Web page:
If you're a fan of "X-Files," "Roswell" or anything out of this world, a visit to the Atomic Testing Museum's Area 51 display hits the spot.
In the mid-50s, the CIA created Area 51 to test U.S. military projects. The vast desert space made it the ideal location. These military planes traveled so fast (the A-12 being capable of zooming 2,000 miles per hour), that it added to the rumors already circulating about unidentified flying objects. You'll even see an A-12 pressure suit up close.
Read news articles on the first reported UFO sightings, biographies on investigative journalists and information on high-tech test planes that seems far beyond its time. See what you look like in the mirror (from the perspective of an alien) and try on a pair of goggles to have alien eye vision.
One of the most interesting parts of this exhibit is the Milky Way room. Fun fact: The Milky Way extends 100,000 light years across, with earth being 26,000 light years from the center. And just as recently as October 1995, scientists discovered the first planet outside the solar system. Not only does this remind us how small our planet really is, but that life outside Earth is possible.
You can easily spend an hour or two walking around in here. The Area 51 tour is only an additional $6 with admission to the museum.
Imagine opening your history text book from grade school and having the ability to jump inside the pages and experience the events first-hand.
That's what it feels like when you step into the 10,000-square foot National Atomic Testing Museum. In late 1991, Congress chartered the museum as the country's only official atomic museum.An affiliate of the Smithsonian Institution, the museum houses interactive displays, short films, timelines and real equipment from the former testing site. You can even toy with some gizmos and gadgets, including testing your own radioactivity.
Those visiting Las Vegas in the 1950s probably saw massive mushroom clouds rise from the Nevada Test Site (NTS). NTS was the country’s nuclear testing location just 65 miles outside the city. In fact, some casinos even offered people seats so they could sit and watch.
Operating for almost four decades, from 1951 to 1992, NTS had a total of 928 announced nuclear tests (100 atmospheric, 828 underground) and played a major part in the Cold War. The state no longer conducts these tests, but the National Atomic Testing Museum preserved all of the history, propaganda, controversy and much more.
From testimonies of on-site workers to facts about the Cold War and the bombing at Hiroshima, the museum will make you feel like you've gone back in time. In addition, the wall panels and touch screens throughout the attraction provide answers to the following: Why nuclear weapons? Why was Nevada a major test site? What impact did this type of testing have in Las Vegas in the 1950s? And what role did Albert Einstein play in all of this? If the composition of nuclear bombs sounds too complex, the museum includes a Disney cartoon to help break things down.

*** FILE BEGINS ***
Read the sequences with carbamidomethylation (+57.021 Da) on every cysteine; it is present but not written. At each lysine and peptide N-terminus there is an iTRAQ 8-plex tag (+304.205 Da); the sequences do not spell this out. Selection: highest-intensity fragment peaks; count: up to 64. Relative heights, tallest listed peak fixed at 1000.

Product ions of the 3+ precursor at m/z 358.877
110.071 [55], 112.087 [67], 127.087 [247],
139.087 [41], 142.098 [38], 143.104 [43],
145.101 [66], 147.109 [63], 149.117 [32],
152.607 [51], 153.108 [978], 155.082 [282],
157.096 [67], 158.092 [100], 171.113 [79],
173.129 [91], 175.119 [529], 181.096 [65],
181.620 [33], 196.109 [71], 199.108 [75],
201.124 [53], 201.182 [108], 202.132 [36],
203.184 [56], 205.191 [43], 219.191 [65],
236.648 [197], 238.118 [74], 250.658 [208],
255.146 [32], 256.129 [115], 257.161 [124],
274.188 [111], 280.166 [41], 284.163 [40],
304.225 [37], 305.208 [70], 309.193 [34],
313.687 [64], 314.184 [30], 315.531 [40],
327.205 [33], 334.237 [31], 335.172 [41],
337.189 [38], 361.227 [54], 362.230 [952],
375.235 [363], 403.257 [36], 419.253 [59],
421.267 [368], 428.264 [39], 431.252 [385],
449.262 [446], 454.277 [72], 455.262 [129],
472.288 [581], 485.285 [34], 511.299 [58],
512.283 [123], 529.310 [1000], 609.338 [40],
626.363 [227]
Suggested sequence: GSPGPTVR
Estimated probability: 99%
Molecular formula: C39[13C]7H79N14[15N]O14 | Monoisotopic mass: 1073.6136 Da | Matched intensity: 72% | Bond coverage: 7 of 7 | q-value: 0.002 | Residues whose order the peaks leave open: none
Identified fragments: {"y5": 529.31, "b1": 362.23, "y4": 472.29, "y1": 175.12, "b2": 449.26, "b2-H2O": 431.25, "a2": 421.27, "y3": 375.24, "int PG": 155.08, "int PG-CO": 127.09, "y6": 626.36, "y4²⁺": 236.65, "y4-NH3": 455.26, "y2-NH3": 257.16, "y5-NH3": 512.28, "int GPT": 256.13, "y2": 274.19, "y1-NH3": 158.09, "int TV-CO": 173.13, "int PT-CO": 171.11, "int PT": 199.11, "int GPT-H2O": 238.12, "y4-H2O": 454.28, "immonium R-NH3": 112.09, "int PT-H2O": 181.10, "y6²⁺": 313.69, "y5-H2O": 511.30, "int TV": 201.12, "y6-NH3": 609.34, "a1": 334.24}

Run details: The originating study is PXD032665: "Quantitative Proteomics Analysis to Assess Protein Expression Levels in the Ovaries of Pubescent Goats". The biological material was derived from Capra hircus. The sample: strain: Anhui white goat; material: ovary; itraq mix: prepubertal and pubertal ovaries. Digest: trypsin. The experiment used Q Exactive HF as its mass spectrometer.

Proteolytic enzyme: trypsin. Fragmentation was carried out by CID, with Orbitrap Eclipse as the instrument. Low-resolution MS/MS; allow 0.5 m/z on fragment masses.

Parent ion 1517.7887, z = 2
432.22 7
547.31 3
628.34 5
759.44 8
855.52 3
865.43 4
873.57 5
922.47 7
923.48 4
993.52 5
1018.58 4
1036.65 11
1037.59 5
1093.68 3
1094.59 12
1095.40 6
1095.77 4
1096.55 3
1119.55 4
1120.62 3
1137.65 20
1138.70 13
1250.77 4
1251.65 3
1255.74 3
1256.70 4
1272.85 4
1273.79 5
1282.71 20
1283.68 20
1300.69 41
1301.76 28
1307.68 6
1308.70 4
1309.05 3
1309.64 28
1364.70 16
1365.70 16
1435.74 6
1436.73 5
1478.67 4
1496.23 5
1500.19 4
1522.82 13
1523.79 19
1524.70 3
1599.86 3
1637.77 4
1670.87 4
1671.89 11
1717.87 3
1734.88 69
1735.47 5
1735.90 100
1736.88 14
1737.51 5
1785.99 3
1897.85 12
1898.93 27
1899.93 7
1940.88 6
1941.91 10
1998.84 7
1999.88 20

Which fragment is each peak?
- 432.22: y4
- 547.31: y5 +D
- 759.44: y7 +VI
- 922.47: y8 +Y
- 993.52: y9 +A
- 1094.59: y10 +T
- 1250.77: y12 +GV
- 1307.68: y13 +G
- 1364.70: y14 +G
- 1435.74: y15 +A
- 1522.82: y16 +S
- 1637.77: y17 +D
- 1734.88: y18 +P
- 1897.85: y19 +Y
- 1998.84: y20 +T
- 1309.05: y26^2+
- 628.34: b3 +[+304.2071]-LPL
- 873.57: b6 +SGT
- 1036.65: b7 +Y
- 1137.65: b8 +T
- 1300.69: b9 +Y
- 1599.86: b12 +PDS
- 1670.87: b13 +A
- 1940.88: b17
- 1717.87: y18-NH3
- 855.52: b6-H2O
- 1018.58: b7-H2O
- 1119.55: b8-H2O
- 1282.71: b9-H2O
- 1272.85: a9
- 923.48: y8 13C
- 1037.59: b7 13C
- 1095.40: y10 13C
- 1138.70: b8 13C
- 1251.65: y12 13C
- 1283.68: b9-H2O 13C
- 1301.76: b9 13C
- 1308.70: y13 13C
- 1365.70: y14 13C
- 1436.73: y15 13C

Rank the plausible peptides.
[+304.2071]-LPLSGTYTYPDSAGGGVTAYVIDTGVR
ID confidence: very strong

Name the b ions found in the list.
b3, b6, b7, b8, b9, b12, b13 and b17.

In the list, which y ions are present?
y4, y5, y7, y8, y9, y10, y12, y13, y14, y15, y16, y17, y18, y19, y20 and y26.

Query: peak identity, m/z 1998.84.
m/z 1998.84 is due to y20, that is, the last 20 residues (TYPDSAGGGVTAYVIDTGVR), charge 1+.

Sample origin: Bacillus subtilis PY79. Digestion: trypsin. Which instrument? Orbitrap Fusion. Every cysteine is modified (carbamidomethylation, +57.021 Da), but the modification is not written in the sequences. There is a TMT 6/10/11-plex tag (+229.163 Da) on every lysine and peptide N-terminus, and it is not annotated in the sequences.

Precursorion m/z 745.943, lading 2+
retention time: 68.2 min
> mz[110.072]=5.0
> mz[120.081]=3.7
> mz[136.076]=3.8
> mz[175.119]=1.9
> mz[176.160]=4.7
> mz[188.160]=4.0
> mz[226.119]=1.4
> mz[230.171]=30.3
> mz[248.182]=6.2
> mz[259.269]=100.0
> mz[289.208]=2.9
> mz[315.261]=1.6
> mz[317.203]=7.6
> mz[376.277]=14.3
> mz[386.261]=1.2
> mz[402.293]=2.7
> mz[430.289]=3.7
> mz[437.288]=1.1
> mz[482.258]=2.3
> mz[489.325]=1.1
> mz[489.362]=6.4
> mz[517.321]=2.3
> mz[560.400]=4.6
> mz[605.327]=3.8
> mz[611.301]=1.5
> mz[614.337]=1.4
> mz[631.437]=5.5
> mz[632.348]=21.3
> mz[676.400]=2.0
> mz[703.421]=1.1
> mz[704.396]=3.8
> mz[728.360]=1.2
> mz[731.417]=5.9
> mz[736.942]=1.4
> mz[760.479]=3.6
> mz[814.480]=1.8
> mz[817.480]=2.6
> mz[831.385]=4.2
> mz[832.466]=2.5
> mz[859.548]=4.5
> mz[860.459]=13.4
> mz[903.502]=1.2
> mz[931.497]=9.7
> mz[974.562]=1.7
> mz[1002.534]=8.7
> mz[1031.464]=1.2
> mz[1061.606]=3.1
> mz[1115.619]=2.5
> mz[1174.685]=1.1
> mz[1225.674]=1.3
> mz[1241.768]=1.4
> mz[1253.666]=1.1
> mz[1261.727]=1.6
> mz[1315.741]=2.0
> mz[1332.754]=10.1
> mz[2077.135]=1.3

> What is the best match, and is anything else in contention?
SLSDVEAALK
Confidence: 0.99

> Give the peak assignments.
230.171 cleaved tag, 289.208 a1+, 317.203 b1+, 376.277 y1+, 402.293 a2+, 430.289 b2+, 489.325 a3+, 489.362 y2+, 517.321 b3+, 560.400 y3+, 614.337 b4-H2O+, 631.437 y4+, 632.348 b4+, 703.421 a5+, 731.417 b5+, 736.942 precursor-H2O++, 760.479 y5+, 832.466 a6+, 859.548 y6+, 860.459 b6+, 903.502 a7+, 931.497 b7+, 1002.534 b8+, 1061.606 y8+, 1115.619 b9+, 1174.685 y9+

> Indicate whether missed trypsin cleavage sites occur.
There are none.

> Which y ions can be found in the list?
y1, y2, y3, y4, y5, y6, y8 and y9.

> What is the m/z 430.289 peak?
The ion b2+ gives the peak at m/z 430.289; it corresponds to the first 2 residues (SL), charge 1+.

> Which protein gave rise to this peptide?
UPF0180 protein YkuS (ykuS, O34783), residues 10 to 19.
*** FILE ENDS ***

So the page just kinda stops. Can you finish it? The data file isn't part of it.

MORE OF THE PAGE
One of the most entertaining displays is the pop culture showcase. This includes a Kix cereal box that once contained a toy atomic bomb ring, Atomic Fireball candy, a "Superboy" comic book, a "Peanuts" comic strip and much more. Books include "Survival Under Atomic Attack" and "Atomic Cocktails: Mixed Drinks for Modern Times."
Don't miss the shocking photos as well as footage of the thermonuclear explosion, which frightened observers watching from 30 miles away. Learn about America's biggest hydrogen bomb test, "Bravo," which exploded with a force of 15 megatons, creating a fireball 3.6 miles wide and 6,000 feet across. Now that's what we call "the bomb!"
The world events and pop culture timeline (1940s - 1990s) along the walls is also a fun read and includes information on all of the historical atomic bombings. To get a true feel of an explosion, stick around for the 10-minute movie inside Ground Zero Theatre, designed to look like a bunker. This experience not only takes you back in time with rich history, but you'll feel bursts of air and vibrations from your seat.
Just outside the theater, take a magnifying class and see before/after photos of mannequins exposed to the blast. And just past the underground test area exhibit, there's a button you can press to set off a bomb (don't worry -- it only sets off a scene you'll see on a movie screen). Take a moment to browse through the Today and Tomorrow Gallery, which showcases a piece of the Berlin Wall (symbolizing the end of the Cold War) and World Trade Center artifacts.
Once you exit the museum, stop by the Harry Reid Exhibit Hall, which features all of the temporary exhibitions. The gift shop includes fun and quirky souvenirs, as well as books, toys, apparel, hats and much more.
Even if you’re not much of a science or history buff, a trip to the National Atomic Testing Museum exposes you to so many mind-boggling facts. If you stop and think how close this city was to these kinds of tests, it'll blow your mind.
The museum is located inside the Frank H. Rogers Science and Technology building, only a mile from the Las Vegas Strip. Make sure you allow yourself enough time. The comprehensive museum can easily take two to three hours to walk through.
-- Review by Jeannie Borbe